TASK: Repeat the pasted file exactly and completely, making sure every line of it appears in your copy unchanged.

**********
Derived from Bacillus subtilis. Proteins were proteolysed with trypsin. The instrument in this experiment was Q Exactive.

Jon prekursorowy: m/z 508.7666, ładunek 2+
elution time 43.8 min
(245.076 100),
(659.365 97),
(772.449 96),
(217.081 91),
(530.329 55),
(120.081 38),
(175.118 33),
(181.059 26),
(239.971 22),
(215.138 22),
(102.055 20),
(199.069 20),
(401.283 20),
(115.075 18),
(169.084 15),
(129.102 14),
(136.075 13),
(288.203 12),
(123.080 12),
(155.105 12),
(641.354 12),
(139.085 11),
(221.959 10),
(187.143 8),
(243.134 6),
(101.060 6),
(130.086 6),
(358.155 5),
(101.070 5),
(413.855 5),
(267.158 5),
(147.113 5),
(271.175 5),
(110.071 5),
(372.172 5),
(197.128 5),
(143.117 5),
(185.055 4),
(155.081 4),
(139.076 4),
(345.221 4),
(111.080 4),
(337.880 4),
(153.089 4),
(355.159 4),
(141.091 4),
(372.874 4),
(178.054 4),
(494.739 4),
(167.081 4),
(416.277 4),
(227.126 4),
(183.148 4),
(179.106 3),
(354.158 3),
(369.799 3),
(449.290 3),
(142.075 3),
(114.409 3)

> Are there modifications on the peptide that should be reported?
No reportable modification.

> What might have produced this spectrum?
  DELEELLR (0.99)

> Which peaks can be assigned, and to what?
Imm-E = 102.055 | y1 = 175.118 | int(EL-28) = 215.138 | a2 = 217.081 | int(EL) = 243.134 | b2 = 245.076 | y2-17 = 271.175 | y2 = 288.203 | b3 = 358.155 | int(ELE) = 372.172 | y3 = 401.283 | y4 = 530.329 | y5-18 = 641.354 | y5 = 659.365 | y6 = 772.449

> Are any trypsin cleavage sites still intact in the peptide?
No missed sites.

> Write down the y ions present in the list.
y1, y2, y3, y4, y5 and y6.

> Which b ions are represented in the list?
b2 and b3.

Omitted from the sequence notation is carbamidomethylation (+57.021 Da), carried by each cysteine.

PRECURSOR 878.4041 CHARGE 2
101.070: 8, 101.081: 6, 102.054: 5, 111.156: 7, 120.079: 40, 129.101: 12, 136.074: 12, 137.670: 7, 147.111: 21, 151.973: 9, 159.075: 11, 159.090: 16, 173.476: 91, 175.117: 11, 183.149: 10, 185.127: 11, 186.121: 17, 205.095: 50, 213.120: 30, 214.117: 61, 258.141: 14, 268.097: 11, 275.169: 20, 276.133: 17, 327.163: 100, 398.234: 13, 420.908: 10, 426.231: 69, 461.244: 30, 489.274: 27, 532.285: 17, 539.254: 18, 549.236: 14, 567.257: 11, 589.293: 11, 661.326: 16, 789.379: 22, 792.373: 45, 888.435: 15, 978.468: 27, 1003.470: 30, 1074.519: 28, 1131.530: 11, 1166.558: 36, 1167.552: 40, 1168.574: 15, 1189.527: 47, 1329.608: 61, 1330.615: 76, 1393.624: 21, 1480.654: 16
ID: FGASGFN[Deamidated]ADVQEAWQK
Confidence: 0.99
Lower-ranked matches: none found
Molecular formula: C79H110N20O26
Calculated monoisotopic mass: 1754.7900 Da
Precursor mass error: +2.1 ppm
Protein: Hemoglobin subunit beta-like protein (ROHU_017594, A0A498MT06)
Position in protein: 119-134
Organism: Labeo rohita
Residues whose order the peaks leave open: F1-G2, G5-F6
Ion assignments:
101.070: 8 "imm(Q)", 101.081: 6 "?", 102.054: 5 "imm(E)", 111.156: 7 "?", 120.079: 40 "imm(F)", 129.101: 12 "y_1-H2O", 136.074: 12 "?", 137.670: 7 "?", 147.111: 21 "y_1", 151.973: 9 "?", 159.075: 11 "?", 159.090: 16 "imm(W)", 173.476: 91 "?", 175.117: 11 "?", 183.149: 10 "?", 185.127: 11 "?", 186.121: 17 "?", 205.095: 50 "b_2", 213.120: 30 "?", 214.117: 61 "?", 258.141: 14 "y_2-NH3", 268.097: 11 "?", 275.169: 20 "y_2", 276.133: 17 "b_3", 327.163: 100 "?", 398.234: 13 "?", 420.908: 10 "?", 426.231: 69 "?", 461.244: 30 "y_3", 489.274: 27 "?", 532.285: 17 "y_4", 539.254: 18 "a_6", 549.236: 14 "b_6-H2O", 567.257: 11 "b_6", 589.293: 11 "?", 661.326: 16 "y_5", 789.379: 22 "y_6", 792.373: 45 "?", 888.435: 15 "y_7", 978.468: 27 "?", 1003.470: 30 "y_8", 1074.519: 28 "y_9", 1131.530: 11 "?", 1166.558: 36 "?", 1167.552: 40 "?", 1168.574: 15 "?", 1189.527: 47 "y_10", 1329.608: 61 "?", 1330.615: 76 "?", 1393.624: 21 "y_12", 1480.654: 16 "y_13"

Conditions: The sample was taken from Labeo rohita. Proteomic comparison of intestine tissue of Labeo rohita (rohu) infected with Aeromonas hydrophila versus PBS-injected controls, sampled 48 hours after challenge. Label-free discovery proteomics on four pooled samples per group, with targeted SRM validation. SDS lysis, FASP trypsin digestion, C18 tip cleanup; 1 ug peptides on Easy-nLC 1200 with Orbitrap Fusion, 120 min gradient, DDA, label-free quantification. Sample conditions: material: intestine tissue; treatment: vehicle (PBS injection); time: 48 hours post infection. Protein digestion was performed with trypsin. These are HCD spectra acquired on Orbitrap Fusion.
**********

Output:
Derived from Bacillus subtilis. Proteins were proteolysed with trypsin. The instrument in this experiment was Q Exactive.

Jon prekursorowy: m/z 508.7666, ładunek 2+
elution time 43.8 min
(245.076 100),
(659.365 97),
(772.449 96),
(217.081 91),
(530.329 55),
(120.081 38),
(175.118 33),
(181.059 26),
(239.971 22),
(215.138 22),
(102.055 20),
(199.069 20),
(401.283 20),
(115.075 18),
(169.084 15),
(129.102 14),
(136.075 13),
(288.203 12),
(123.080 12),
(155.105 12),
(641.354 12),
(139.085 11),
(221.959 10),
(187.143 8),
(243.134 6),
(101.060 6),
(130.086 6),
(358.155 5),
(101.070 5),
(413.855 5),
(267.158 5),
(147.113 5),
(271.175 5),
(110.071 5),
(372.172 5),
(197.128 5),
(143.117 5),
(185.055 4),
(155.081 4),
(139.076 4),
(345.221 4),
(111.080 4),
(337.880 4),
(153.089 4),
(355.159 4),
(141.091 4),
(372.874 4),
(178.054 4),
(494.739 4),
(167.081 4),
(416.277 4),
(227.126 4),
(183.148 4),
(179.106 3),
(354.158 3),
(369.799 3),
(449.290 3),
(142.075 3),
(114.409 3)

> Are there modifications on the peptide that should be reported?
No reportable modification.

> What might have produced this spectrum?
  DELEELLR (0.99)

> Which peaks can be assigned, and to what?
Imm-E = 102.055 | y1 = 175.118 | int(EL-28) = 215.138 | a2 = 217.081 | int(EL) = 243.134 | b2 = 245.076 | y2-17 = 271.175 | y2 = 288.203 | b3 = 358.155 | int(ELE) = 372.172 | y3 = 401.283 | y4 = 530.329 | y5-18 = 641.354 | y5 = 659.365 | y6 = 772.449

> Are any trypsin cleavage sites still intact in the peptide?
No missed sites.

> Write down the y ions present in the list.
y1, y2, y3, y4, y5 and y6.

> Which b ions are represented in the list?
b2 and b3.

Omitted from the sequence notation is carbamidomethylation (+57.021 Da), carried by each cysteine.

PRECURSOR 878.4041 CHARGE 2
101.070: 8, 101.081: 6, 102.054: 5, 111.156: 7, 120.079: 40, 129.101: 12, 136.074: 12, 137.670: 7, 147.111: 21, 151.973: 9, 159.075: 11, 159.090: 16, 173.476: 91, 175.117: 11, 183.149: 10, 185.127: 11, 186.121: 17, 205.095: 50, 213.120: 30, 214.117: 61, 258.141: 14, 268.097: 11, 275.169: 20, 276.133: 17, 327.163: 100, 398.234: 13, 420.908: 10, 426.231: 69, 461.244: 30, 489.274: 27, 532.285: 17, 539.254: 18, 549.236: 14, 567.257: 11, 589.293: 11, 661.326: 16, 789.379: 22, 792.373: 45, 888.435: 15, 978.468: 27, 1003.470: 30, 1074.519: 28, 1131.530: 11, 1166.558: 36, 1167.552: 40, 1168.574: 15, 1189.527: 47, 1329.608: 61, 1330.615: 76, 1393.624: 21, 1480.654: 16
ID: FGASGFN[Deamidated]ADVQEAWQK
Confidence: 0.99
Lower-ranked matches: none found
Molecular formula: C79H110N20O26
Calculated monoisotopic mass: 1754.7900 Da
Precursor mass error: +2.1 ppm
Protein: Hemoglobin subunit beta-like protein (ROHU_017594, A0A498MT06)
Position in protein: 119-134
Organism: Labeo rohita
Residues whose order the peaks leave open: F1-G2, G5-F6
Ion assignments:
101.070: 8 "imm(Q)", 101.081: 6 "?", 102.054: 5 "imm(E)", 111.156: 7 "?", 120.079: 40 "imm(F)", 129.101: 12 "y_1-H2O", 136.074: 12 "?", 137.670: 7 "?", 147.111: 21 "y_1", 151.973: 9 "?", 159.075: 11 "?", 159.090: 16 "imm(W)", 173.476: 91 "?", 175.117: 11 "?", 183.149: 10 "?", 185.127: 11 "?", 186.121: 17 "?", 205.095: 50 "b_2", 213.120: 30 "?", 214.117: 61 "?", 258.141: 14 "y_2-NH3", 268.097: 11 "?", 275.169: 20 "y_2", 276.133: 17 "b_3", 327.163: 100 "?", 398.234: 13 "?", 420.908: 10 "?", 426.231: 69 "?", 461.244: 30 "y_3", 489.274: 27 "?", 532.285: 17 "y_4", 539.254: 18 "a_6", 549.236: 14 "b_6-H2O", 567.257: 11 "b_6", 589.293: 11 "?", 661.326: 16 "y_5", 789.379: 22 "y_6", 792.373: 45 "?", 888.435: 15 "y_7", 978.468: 27 "?", 1003.470: 30 "y_8", 1074.519: 28 "y_9", 1131.530: 11 "?", 1166.558: 36 "?", 1167.552: 40 "?", 1168.574: 15 "?", 1189.527: 47 "y_10", 1329.608: 61 "?", 1330.615: 76 "?", 1393.624: 21 "y_12", 1480.654: 16 "y_13"

Conditions: The sample was taken from Labeo rohita. Proteomic comparison of intestine tissue of Labeo rohita (rohu) infected with Aeromonas hydrophila versus PBS-injected controls, sampled 48 hours after challenge. Label-free discovery proteomics on four pooled samples per group, with targeted SRM validation. SDS lysis, FASP trypsin digestion, C18 tip cleanup; 1 ug peptides on Easy-nLC 1200 with Orbitrap Fusion, 120 min gradient, DDA, label-free quantification. Sample conditions: material: intestine tissue; treatment: vehicle (PBS injection); time: 48 hours post infection. Protein digestion was performed with trypsin. These are HCD spectra acquired on Orbitrap Fusion.